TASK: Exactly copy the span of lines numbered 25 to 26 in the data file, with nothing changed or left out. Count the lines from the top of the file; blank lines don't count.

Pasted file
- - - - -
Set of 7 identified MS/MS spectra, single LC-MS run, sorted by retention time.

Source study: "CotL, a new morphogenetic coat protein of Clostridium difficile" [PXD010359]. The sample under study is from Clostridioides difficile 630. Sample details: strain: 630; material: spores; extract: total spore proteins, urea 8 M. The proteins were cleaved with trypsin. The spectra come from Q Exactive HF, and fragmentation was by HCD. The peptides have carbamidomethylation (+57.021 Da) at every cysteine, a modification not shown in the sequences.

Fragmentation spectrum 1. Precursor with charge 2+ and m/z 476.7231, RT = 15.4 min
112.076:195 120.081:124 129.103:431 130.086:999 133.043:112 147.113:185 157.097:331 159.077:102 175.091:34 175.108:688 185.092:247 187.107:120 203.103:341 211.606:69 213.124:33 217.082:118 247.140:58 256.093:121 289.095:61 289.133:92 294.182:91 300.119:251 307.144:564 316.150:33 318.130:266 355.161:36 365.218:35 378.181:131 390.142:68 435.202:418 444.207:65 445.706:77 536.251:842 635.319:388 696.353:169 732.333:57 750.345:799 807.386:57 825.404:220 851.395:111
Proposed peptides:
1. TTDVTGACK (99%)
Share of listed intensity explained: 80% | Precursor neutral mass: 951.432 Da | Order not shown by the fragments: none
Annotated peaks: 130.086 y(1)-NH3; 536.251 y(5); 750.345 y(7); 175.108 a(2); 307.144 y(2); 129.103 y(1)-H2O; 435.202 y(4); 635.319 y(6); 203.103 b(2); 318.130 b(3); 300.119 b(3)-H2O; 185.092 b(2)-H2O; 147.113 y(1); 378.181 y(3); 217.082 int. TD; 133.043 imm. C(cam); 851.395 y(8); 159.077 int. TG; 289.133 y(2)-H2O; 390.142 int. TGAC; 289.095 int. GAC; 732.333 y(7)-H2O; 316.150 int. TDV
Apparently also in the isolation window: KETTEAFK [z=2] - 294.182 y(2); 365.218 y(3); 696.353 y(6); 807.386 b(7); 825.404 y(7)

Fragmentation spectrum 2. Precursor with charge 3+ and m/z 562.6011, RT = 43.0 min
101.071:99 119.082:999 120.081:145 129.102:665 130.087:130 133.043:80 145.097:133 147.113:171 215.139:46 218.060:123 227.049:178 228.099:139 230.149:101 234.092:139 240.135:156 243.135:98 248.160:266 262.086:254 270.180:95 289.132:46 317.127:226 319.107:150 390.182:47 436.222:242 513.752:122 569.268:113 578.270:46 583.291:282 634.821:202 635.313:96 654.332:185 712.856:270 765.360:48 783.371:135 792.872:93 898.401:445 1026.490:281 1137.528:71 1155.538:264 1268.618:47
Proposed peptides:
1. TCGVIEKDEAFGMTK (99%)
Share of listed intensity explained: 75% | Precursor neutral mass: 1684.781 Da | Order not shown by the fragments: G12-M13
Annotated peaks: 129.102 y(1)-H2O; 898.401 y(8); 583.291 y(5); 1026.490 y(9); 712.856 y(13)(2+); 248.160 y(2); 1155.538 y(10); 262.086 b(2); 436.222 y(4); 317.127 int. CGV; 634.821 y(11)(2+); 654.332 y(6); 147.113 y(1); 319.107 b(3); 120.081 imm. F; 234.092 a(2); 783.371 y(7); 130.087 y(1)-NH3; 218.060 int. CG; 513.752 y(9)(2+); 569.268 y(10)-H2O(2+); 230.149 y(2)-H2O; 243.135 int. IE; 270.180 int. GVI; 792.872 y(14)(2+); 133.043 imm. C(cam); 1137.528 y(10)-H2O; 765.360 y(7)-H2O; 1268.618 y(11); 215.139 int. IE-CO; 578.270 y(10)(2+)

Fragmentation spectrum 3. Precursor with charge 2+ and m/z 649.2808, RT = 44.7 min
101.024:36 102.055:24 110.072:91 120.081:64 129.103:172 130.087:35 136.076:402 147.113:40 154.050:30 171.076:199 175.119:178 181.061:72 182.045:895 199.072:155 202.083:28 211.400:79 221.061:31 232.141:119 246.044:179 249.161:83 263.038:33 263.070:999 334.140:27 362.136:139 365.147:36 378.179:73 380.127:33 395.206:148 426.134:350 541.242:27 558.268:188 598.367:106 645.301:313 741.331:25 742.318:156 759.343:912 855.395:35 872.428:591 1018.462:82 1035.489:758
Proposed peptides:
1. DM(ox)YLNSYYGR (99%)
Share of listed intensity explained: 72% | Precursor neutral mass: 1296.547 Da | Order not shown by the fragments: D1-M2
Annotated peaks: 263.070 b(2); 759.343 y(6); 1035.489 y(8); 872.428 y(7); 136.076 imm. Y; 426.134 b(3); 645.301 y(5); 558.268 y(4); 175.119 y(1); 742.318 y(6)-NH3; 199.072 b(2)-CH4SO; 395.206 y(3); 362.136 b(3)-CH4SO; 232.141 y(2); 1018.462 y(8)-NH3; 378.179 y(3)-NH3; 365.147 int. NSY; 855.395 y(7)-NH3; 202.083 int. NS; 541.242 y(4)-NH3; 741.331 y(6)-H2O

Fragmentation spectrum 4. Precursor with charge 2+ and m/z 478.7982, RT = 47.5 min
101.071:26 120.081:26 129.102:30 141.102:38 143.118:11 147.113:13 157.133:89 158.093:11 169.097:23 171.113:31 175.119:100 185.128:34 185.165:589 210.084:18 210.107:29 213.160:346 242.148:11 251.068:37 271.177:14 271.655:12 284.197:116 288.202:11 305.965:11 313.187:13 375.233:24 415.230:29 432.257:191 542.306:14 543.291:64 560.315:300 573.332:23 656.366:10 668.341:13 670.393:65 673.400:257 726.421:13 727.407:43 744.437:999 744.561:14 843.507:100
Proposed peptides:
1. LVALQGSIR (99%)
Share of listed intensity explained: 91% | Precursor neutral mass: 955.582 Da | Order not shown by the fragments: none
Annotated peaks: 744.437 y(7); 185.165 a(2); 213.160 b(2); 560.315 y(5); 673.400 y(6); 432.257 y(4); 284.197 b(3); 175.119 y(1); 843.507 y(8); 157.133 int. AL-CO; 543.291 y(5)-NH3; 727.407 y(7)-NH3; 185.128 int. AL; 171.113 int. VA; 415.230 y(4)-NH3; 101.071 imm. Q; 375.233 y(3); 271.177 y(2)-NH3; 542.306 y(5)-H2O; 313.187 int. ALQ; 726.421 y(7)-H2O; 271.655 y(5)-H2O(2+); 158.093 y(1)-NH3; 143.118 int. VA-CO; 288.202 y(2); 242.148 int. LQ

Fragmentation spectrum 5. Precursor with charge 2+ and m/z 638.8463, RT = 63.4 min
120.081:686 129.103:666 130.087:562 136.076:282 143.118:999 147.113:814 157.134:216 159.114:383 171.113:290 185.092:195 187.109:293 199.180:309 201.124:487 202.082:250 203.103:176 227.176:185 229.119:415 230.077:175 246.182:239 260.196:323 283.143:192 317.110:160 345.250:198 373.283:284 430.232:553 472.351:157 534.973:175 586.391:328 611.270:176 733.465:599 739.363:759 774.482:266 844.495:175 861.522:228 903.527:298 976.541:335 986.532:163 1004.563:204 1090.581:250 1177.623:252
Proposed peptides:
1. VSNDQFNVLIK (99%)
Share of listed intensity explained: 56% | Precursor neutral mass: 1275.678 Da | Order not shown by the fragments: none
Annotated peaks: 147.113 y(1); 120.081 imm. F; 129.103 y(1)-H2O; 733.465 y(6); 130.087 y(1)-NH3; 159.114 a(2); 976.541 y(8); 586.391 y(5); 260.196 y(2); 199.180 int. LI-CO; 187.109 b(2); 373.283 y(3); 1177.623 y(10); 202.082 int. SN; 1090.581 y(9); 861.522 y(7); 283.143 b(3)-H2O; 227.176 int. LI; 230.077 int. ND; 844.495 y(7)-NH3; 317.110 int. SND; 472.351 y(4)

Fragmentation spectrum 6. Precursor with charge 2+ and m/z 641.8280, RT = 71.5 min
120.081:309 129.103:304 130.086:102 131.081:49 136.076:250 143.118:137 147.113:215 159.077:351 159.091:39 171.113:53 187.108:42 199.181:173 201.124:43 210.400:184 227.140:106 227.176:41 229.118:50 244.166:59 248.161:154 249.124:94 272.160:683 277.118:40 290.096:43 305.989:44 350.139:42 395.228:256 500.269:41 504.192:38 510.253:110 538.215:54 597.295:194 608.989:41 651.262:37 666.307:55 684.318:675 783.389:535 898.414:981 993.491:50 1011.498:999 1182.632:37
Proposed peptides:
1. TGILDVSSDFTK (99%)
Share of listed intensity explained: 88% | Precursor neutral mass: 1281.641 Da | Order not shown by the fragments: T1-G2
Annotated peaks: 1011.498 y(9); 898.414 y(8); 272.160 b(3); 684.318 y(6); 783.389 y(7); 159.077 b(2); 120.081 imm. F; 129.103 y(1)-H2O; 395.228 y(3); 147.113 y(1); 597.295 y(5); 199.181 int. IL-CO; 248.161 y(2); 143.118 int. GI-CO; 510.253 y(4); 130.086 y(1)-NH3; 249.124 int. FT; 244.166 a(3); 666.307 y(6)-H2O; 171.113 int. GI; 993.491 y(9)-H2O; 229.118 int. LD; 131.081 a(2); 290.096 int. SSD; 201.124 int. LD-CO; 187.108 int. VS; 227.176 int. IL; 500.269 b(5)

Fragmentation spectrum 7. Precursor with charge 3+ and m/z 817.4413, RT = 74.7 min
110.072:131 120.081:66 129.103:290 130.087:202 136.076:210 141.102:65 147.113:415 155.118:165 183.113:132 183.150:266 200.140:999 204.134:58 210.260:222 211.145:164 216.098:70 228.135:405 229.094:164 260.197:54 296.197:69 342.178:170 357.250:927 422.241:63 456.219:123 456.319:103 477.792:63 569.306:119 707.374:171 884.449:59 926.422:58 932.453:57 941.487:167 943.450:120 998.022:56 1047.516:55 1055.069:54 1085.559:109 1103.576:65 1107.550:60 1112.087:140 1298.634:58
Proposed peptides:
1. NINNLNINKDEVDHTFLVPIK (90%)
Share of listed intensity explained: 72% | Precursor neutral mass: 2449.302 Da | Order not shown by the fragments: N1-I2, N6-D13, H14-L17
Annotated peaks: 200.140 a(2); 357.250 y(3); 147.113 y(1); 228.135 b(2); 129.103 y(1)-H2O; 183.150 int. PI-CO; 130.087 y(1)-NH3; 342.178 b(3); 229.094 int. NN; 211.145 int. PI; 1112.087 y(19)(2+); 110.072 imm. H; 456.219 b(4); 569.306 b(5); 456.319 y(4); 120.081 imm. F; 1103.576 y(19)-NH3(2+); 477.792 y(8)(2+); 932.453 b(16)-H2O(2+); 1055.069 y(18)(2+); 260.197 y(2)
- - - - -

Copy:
1. LVALQGSIR (99%)
Share of listed intensity explained: 91% | Precursor neutral mass: 955.582 Da | Order not shown by the fragments: none